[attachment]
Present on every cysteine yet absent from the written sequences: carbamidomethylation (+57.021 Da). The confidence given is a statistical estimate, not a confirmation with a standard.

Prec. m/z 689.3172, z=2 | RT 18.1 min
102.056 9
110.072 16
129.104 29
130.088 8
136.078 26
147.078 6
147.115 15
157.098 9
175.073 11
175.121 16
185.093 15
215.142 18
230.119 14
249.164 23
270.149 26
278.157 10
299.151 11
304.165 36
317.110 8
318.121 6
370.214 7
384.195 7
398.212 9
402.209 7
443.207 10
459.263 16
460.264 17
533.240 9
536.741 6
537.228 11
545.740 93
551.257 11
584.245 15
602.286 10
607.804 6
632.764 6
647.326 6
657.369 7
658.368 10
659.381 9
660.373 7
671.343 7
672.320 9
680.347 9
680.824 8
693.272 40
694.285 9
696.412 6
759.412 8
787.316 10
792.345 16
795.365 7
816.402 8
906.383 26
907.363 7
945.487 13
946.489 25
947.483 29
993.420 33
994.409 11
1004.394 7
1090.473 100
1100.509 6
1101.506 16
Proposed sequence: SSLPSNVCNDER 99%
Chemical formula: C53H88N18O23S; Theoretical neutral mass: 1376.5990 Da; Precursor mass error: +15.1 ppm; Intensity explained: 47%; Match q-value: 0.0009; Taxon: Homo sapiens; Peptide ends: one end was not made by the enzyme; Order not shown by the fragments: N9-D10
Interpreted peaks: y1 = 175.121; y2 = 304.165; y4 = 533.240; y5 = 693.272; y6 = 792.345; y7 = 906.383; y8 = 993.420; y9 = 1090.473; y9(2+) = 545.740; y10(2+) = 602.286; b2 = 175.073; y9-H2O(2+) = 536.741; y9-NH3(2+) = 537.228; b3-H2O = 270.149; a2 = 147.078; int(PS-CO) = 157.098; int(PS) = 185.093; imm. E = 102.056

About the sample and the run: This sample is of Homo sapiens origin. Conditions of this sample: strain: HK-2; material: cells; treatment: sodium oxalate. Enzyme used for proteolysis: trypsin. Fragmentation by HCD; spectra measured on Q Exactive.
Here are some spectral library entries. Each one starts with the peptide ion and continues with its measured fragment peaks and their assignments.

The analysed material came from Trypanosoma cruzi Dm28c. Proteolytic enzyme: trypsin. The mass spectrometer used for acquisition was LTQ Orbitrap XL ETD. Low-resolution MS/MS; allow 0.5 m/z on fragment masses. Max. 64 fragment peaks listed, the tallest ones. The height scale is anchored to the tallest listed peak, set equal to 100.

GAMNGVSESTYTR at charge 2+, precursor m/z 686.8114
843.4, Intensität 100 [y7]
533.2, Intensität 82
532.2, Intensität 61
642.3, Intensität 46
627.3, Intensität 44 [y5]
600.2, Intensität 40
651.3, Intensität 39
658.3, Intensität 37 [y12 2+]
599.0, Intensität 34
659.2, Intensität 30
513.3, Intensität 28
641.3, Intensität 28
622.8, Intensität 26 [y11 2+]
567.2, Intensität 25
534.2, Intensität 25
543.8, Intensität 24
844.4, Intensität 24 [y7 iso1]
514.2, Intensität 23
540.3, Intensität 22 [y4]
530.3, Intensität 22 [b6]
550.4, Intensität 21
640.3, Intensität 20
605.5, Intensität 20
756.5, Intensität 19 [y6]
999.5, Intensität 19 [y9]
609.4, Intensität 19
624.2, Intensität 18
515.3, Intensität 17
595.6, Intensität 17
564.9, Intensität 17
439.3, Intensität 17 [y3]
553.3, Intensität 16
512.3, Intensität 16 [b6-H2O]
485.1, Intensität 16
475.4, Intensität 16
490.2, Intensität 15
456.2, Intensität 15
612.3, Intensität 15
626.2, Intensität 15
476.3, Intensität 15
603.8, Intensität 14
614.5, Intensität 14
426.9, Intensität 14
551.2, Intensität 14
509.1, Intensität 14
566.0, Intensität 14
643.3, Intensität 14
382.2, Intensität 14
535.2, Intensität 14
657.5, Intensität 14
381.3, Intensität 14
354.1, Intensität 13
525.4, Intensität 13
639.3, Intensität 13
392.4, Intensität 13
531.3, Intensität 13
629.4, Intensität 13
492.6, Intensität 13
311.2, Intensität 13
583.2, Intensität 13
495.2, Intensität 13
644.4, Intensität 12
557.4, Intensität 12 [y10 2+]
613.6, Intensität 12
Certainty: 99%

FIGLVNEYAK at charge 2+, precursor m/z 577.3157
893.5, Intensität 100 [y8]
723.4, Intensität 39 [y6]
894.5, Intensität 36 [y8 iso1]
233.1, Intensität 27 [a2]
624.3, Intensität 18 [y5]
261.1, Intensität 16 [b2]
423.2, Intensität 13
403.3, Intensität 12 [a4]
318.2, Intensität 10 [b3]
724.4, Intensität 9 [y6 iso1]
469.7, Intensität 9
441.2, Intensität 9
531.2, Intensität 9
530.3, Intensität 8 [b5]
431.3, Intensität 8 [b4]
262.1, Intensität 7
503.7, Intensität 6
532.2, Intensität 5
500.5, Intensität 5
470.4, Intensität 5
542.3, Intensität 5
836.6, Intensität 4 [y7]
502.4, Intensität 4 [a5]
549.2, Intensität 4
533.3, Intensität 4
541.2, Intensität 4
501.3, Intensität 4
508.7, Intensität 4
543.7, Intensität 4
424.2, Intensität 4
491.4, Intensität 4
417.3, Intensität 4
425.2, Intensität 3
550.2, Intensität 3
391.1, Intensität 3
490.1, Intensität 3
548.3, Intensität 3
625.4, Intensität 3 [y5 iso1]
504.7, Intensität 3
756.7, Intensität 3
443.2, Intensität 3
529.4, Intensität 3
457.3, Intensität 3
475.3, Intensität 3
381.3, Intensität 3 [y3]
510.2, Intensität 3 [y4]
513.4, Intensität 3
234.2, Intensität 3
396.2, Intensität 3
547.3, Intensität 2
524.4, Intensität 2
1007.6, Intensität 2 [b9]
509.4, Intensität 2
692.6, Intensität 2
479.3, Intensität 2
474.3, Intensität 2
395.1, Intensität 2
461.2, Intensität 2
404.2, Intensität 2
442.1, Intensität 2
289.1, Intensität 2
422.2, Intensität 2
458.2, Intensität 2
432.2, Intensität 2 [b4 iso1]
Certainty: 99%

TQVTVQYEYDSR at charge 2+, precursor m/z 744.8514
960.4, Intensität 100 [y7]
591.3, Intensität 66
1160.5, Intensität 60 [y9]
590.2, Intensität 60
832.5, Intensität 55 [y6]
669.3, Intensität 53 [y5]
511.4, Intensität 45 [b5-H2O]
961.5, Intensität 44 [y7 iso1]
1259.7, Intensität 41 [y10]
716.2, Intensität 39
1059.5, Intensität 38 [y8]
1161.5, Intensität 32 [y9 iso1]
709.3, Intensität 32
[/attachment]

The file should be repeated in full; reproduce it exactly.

Present on every cysteine yet absent from the written sequences: carbamidomethylation (+57.021 Da). The confidence given is a statistical estimate, not a confirmation with a standard.

Prec. m/z 689.3172, z=2 | RT 18.1 min
102.056 9
110.072 16
129.104 29
130.088 8
136.078 26
147.078 6
147.115 15
157.098 9
175.073 11
175.121 16
185.093 15
215.142 18
230.119 14
249.164 23
270.149 26
278.157 10
299.151 11
304.165 36
317.110 8
318.121 6
370.214 7
384.195 7
398.212 9
402.209 7
443.207 10
459.263 16
460.264 17
533.240 9
536.741 6
537.228 11
545.740 93
551.257 11
584.245 15
602.286 10
607.804 6
632.764 6
647.326 6
657.369 7
658.368 10
659.381 9
660.373 7
671.343 7
672.320 9
680.347 9
680.824 8
693.272 40
694.285 9
696.412 6
759.412 8
787.316 10
792.345 16
795.365 7
816.402 8
906.383 26
907.363 7
945.487 13
946.489 25
947.483 29
993.420 33
994.409 11
1004.394 7
1090.473 100
1100.509 6
1101.506 16
Proposed sequence: SSLPSNVCNDER 99%
Chemical formula: C53H88N18O23S; Theoretical neutral mass: 1376.5990 Da; Precursor mass error: +15.1 ppm; Intensity explained: 47%; Match q-value: 0.0009; Taxon: Homo sapiens; Peptide ends: one end was not made by the enzyme; Order not shown by the fragments: N9-D10
Interpreted peaks: y1 = 175.121; y2 = 304.165; y4 = 533.240; y5 = 693.272; y6 = 792.345; y7 = 906.383; y8 = 993.420; y9 = 1090.473; y9(2+) = 545.740; y10(2+) = 602.286; b2 = 175.073; y9-H2O(2+) = 536.741; y9-NH3(2+) = 537.228; b3-H2O = 270.149; a2 = 147.078; int(PS-CO) = 157.098; int(PS) = 185.093; imm. E = 102.056

About the sample and the run: This sample is of Homo sapiens origin. Conditions of this sample: strain: HK-2; material: cells; treatment: sodium oxalate. Enzyme used for proteolysis: trypsin. Fragmentation by HCD; spectra measured on Q Exactive.
Here are some spectral library entries. Each one starts with the peptide ion and continues with its measured fragment peaks and their assignments.

The analysed material came from Trypanosoma cruzi Dm28c. Proteolytic enzyme: trypsin. The mass spectrometer used for acquisition was LTQ Orbitrap XL ETD. Low-resolution MS/MS; allow 0.5 m/z on fragment masses. Max. 64 fragment peaks listed, the tallest ones. The height scale is anchored to the tallest listed peak, set equal to 100.

GAMNGVSESTYTR at charge 2+, precursor m/z 686.8114
843.4, Intensität 100 [y7]
533.2, Intensität 82
532.2, Intensität 61
642.3, Intensität 46
627.3, Intensität 44 [y5]
600.2, Intensität 40
651.3, Intensität 39
658.3, Intensität 37 [y12 2+]
599.0, Intensität 34
659.2, Intensität 30
513.3, Intensität 28
641.3, Intensität 28
622.8, Intensität 26 [y11 2+]
567.2, Intensität 25
534.2, Intensität 25
543.8, Intensität 24
844.4, Intensität 24 [y7 iso1]
514.2, Intensität 23
540.3, Intensität 22 [y4]
530.3, Intensität 22 [b6]
550.4, Intensität 21
640.3, Intensität 20
605.5, Intensität 20
756.5, Intensität 19 [y6]
999.5, Intensität 19 [y9]
609.4, Intensität 19
624.2, Intensität 18
515.3, Intensität 17
595.6, Intensität 17
564.9, Intensität 17
439.3, Intensität 17 [y3]
553.3, Intensität 16
512.3, Intensität 16 [b6-H2O]
485.1, Intensität 16
475.4, Intensität 16
490.2, Intensität 15
456.2, Intensität 15
612.3, Intensität 15
626.2, Intensität 15
476.3, Intensität 15
603.8, Intensität 14
614.5, Intensität 14
426.9, Intensität 14
551.2, Intensität 14
509.1, Intensität 14
566.0, Intensität 14
643.3, Intensität 14
382.2, Intensität 14
535.2, Intensität 14
657.5, Intensität 14
381.3, Intensität 14
354.1, Intensität 13
525.4, Intensität 13
639.3, Intensität 13
392.4, Intensität 13
531.3, Intensität 13
629.4, Intensität 13
492.6, Intensität 13
311.2, Intensität 13
583.2, Intensität 13
495.2, Intensität 13
644.4, Intensität 12
557.4, Intensität 12 [y10 2+]
613.6, Intensität 12
Certainty: 99%

FIGLVNEYAK at charge 2+, precursor m/z 577.3157
893.5, Intensität 100 [y8]
723.4, Intensität 39 [y6]
894.5, Intensität 36 [y8 iso1]
233.1, Intensität 27 [a2]
624.3, Intensität 18 [y5]
261.1, Intensität 16 [b2]
423.2, Intensität 13
403.3, Intensität 12 [a4]
318.2, Intensität 10 [b3]
724.4, Intensität 9 [y6 iso1]
469.7, Intensität 9
441.2, Intensität 9
531.2, Intensität 9
530.3, Intensität 8 [b5]
431.3, Intensität 8 [b4]
262.1, Intensität 7
503.7, Intensität 6
532.2, Intensität 5
500.5, Intensität 5
470.4, Intensität 5
542.3, Intensität 5
836.6, Intensität 4 [y7]
502.4, Intensität 4 [a5]
549.2, Intensität 4
533.3, Intensität 4
541.2, Intensität 4
501.3, Intensität 4
508.7, Intensität 4
543.7, Intensität 4
424.2, Intensität 4
491.4, Intensität 4
417.3, Intensität 4
425.2, Intensität 3
550.2, Intensität 3
391.1, Intensität 3
490.1, Intensität 3
548.3, Intensität 3
625.4, Intensität 3 [y5 iso1]
504.7, Intensität 3
756.7, Intensität 3
443.2, Intensität 3
529.4, Intensität 3
457.3, Intensität 3
475.3, Intensität 3
381.3, Intensität 3 [y3]
510.2, Intensität 3 [y4]
513.4, Intensität 3
234.2, Intensität 3
396.2, Intensität 3
547.3, Intensität 2
524.4, Intensität 2
1007.6, Intensität 2 [b9]
509.4, Intensität 2
692.6, Intensität 2
479.3, Intensität 2
474.3, Intensität 2
395.1, Intensität 2
461.2, Intensität 2
404.2, Intensität 2
442.1, Intensität 2
289.1, Intensität 2
422.2, Intensität 2
458.2, Intensität 2
432.2, Intensität 2 [b4 iso1]
Certainty: 99%

TQVTVQYEYDSR at charge 2+, precursor m/z 744.8514
960.4, Intensität 100 [y7]
591.3, Intensität 66
1160.5, Intensität 60 [y9]
590.2, Intensität 60
832.5, Intensität 55 [y6]
669.3, Intensität 53 [y5]
511.4, Intensität 45 [b5-H2O]
961.5, Intensität 44 [y7 iso1]
1259.7, Intensität 41 [y10]
716.2, Intensität 39
1059.5, Intensität 38 [y8]
1161.5, Intensität 32 [y9 iso1]
709.3, Intensität 32